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Ten Top Sailing Skills Your Sailing Partner Needs to Know!

by John Jamieson on 5 Aug 2011
Idyllic days - but do you BOTH know what to do? .. .
With short-handed cruising sailors, it is often the case that one partner is the excellent sailor and skipper, and the other partner is willing but not really a sailor. Mostly in today's world it is the male who is the more skilled, but not always. Whatever the gender, are you confident that your less skilled spouse or partner can 'take the helm' of your sailing boat in an emergency--or if you become incapacitated?

Whether you sail offshore, along the coast or inside sheltered waters.Prepare your mate ahead of time with this easy 10 step checklist from John Jamieson (Captain John) for peace-of-mind and worry-free sailing !


1. Marine anchor and ground tackle:

Show your friend or significant other how to inspect the ground tackle and explain how all of the parts link together.
Teach them the easy way to estimate scope, choose an anchorage, or lower and raise the anchor.

2. How to steer a compass course:

Your partner should be able to steer a compass course within 3-5 degrees. Show him or her how to average a course by steering to one side and then the other for equal intervals.

Make sure they understand how to plot a basic compass course and plot a position by latitude and longitude from a marine gps.

3. Boat engine operation (and recovery under power):

Go through the pre-start checklist for diesel (or outboard) engines. This includes checking oil, coolant and opening the raw water seacock. Start the engine and let your partner operate the shifter and throttle and maneuver the boat. Show them the proper way to shut off the engine. Explain safe fueling procedures.

Let your partner practice how to come alongside and stop the boat next to a life-ring or other object. Explain how to use wind and current to control drift. If you fall overboard, you want to be confident that your partner can bring the boat close enough to you for recovery.

4. Marine battery and shore power:

Explain how to use the battery selector for startup, charging and house power. Walk your partner through the procedure for shore power hookup and breakdown.

5. Boat sails (and recovery under sail):

Point out the halyards to raise and lower each boat sail, along with sail controls like the mainsheet and boom vang. Go through the steps to lower, furl or reef each sail.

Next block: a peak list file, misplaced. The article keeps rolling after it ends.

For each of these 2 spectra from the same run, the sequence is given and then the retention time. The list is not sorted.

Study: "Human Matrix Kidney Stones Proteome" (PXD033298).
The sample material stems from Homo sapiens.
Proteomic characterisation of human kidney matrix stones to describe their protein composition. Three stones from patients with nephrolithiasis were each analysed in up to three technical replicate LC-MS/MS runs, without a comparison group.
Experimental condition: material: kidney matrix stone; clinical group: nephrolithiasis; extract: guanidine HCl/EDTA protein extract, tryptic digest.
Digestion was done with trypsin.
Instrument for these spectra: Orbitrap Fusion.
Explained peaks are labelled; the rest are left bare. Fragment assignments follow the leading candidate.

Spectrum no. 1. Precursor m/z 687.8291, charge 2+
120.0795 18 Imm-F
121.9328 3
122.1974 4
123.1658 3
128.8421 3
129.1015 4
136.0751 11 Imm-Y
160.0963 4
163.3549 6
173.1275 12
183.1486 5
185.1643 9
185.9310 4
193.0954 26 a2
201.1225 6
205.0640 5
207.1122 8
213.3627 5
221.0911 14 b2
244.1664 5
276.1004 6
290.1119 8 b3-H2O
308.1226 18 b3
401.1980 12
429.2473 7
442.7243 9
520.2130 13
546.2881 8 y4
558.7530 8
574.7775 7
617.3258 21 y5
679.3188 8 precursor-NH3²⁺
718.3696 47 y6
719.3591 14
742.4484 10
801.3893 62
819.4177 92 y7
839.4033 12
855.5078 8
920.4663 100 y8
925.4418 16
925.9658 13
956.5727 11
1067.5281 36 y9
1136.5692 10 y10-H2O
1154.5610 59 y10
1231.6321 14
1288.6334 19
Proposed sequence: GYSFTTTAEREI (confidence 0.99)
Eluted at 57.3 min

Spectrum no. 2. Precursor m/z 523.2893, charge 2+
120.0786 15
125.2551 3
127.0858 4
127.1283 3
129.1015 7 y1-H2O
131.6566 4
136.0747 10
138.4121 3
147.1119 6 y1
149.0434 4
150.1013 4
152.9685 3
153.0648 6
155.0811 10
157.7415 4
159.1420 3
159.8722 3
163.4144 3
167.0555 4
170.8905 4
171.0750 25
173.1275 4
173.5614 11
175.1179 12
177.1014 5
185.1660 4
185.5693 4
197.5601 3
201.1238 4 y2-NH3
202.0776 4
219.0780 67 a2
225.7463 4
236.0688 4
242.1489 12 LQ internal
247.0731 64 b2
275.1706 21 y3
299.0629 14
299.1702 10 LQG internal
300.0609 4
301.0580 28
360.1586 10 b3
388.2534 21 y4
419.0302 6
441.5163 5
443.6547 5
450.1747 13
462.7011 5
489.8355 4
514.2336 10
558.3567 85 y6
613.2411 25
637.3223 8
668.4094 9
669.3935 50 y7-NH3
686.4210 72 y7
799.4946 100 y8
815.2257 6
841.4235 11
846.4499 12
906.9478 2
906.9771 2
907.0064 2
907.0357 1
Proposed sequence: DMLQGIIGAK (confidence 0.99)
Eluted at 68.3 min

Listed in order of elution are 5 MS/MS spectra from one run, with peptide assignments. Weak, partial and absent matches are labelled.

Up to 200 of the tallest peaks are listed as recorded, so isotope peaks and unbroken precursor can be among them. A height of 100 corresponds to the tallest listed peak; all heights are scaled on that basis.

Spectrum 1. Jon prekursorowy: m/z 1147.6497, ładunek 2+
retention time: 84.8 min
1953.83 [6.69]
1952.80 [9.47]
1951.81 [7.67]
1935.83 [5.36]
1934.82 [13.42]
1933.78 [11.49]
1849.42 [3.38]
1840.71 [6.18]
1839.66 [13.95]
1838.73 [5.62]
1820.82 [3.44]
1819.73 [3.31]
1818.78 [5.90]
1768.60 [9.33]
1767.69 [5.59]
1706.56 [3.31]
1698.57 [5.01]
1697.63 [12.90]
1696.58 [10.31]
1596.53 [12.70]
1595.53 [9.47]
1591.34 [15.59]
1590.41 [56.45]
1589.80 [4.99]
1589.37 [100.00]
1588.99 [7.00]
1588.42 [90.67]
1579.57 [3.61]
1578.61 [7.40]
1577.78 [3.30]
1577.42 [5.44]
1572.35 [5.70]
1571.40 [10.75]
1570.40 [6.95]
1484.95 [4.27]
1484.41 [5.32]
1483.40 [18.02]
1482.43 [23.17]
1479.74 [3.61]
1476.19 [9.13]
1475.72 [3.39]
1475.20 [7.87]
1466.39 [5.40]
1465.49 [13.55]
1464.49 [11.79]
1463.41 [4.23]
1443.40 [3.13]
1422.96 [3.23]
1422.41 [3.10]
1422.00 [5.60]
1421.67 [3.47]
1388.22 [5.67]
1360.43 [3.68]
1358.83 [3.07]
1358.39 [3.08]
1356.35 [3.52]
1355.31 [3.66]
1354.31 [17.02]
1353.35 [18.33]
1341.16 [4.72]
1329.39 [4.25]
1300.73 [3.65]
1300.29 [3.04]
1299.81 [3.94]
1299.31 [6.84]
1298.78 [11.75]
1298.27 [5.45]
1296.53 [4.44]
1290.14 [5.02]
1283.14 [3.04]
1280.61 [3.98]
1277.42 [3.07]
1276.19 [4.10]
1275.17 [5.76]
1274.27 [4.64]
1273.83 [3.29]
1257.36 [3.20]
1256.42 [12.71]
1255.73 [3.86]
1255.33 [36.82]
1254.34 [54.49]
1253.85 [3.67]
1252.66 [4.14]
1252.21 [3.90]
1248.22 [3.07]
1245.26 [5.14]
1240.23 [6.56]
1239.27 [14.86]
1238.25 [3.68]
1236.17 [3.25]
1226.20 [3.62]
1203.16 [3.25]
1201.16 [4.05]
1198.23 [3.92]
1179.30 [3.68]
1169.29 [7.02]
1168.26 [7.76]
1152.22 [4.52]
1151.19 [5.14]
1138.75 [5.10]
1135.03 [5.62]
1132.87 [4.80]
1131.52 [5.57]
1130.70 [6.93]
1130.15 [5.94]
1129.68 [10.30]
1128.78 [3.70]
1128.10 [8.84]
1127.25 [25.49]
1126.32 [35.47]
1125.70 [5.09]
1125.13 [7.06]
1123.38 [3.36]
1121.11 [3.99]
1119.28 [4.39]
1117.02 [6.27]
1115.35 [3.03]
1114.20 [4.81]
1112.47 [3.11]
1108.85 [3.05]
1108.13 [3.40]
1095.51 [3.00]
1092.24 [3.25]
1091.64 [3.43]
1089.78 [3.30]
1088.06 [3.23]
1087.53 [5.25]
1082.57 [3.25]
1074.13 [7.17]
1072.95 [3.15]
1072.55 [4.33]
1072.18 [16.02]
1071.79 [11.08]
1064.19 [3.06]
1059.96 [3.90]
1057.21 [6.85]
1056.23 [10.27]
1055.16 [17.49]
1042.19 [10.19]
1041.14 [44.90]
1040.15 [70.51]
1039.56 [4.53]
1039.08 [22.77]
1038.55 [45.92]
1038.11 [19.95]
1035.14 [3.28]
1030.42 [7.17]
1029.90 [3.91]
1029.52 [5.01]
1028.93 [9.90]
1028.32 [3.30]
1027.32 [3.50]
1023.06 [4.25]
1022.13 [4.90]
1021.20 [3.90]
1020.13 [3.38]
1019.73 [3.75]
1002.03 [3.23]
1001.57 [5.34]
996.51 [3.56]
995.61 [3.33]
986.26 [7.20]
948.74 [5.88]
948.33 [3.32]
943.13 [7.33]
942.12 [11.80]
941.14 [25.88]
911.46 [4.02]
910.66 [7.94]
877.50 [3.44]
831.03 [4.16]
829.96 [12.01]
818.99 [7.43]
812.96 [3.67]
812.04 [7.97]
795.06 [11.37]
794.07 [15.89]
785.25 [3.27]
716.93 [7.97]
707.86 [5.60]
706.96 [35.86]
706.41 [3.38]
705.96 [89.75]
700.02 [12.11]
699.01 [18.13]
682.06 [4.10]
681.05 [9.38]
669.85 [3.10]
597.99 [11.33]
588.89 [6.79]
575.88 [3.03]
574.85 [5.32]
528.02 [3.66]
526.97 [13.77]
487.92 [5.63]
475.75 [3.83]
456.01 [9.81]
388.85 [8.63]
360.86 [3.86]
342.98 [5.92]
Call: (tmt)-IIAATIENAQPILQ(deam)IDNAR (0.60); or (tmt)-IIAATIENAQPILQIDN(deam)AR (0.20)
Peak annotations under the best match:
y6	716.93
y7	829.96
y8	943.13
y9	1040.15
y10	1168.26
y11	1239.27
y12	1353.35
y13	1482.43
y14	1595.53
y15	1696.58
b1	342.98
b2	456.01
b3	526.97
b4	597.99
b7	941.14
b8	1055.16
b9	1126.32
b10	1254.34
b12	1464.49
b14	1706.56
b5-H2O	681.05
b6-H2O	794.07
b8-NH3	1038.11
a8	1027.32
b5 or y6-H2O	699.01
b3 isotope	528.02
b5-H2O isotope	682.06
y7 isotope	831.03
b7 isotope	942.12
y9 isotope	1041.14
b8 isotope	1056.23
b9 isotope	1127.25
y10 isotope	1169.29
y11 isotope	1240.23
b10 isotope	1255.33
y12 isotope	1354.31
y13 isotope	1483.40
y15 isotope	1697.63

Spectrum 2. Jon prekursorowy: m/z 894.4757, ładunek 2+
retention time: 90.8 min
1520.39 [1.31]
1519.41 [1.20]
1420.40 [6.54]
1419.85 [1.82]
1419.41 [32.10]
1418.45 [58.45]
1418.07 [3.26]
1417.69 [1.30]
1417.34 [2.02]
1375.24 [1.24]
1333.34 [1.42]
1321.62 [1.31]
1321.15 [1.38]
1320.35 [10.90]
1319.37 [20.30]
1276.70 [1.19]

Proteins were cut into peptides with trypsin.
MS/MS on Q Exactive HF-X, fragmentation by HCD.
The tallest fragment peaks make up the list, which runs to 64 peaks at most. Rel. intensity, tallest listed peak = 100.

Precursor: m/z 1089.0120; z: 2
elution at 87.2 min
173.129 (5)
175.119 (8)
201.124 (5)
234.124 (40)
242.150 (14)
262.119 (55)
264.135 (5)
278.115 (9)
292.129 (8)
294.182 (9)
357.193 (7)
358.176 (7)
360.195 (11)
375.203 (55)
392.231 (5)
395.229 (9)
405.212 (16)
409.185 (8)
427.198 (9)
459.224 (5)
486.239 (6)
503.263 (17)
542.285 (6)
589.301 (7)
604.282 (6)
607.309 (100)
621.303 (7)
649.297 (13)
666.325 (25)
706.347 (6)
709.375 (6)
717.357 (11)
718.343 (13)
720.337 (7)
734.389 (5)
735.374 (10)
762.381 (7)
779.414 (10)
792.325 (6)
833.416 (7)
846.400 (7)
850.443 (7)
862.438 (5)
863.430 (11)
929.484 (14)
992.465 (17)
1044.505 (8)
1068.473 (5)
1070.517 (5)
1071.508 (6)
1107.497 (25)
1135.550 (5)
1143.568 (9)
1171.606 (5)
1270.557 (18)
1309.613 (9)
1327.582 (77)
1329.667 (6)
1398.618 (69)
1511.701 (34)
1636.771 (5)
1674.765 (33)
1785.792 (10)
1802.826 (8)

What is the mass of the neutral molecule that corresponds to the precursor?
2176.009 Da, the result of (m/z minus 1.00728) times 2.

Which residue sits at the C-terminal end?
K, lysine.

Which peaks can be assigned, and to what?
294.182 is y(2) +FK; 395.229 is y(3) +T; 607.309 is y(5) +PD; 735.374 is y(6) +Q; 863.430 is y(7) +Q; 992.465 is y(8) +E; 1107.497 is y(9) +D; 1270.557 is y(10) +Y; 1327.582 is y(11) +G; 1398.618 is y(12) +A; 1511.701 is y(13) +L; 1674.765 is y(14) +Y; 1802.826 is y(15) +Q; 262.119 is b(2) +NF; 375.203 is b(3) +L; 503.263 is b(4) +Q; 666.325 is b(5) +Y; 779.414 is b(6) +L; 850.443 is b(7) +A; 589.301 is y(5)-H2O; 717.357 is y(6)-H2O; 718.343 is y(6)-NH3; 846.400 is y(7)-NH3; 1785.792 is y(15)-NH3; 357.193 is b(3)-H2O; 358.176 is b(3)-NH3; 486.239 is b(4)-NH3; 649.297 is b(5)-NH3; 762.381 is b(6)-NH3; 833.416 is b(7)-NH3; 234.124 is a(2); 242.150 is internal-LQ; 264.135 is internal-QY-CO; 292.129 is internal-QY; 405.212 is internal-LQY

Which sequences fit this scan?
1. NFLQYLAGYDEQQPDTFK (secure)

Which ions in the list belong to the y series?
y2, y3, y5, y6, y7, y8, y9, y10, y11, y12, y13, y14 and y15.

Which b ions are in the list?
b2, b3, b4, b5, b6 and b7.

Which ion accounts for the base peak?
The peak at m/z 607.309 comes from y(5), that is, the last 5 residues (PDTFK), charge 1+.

Describe and practice how to heave-to under sail. If you fall overboard, this could be the single most important maneuver for recovery. Unlike complex man overboard maneuvers under sail, heaving-to will be easier for less experienced sailors to learn and put into play in a high stress situation.

6. Self-steering:

Explain the basic settings for the wind vane or autopilot on different points of sail or sea conditions. Show how to engage and disengage the self steering device. Be sure to emphasize that autopilots use lots of juice, so the batteries must be monitored.

7. Marine flares and survival equipment:

Demonstrate the basic steps to use marine hand-held or parachute rocket flares. Point out the emergency 'ditch-kit' and explain how a marine EPIRB works.

8. Marine stove and oven operation:

Demonstrate the procedure for ventilation, lighting, using and shutting down alcohol, kerosene or propane stoves. Describe simple fire fighting procedures with each type of fuel on board.

9. Marine bilge pumps:

Point out the location of all mechanical and non-mechanical bilge pumps. Show how to check a float switch and how to operate each manual pump.

10. Marine radio operation:

Post the procedures for a Mayday distress call next to the marine radio. If you have digital selective calling (DSC), post those procedures. Go through each step with your partner.

All too often, we tend to forget that our less-skilled spouse or partner needs to know how to run our cruising boat too. Give yourself peace-of-mind today and pass on these ten tips to your first mate!

Captain John with 25+ years of experience shows sailing skippers the skills they need for shorthanded sailing success. Visit his website at www.skippertips.com for a free sailing tips newsletter and learn how you can gain instant access to hundreds of sailing articles, sailing video tutorials, sailing topic eBooks, and live discussion forums.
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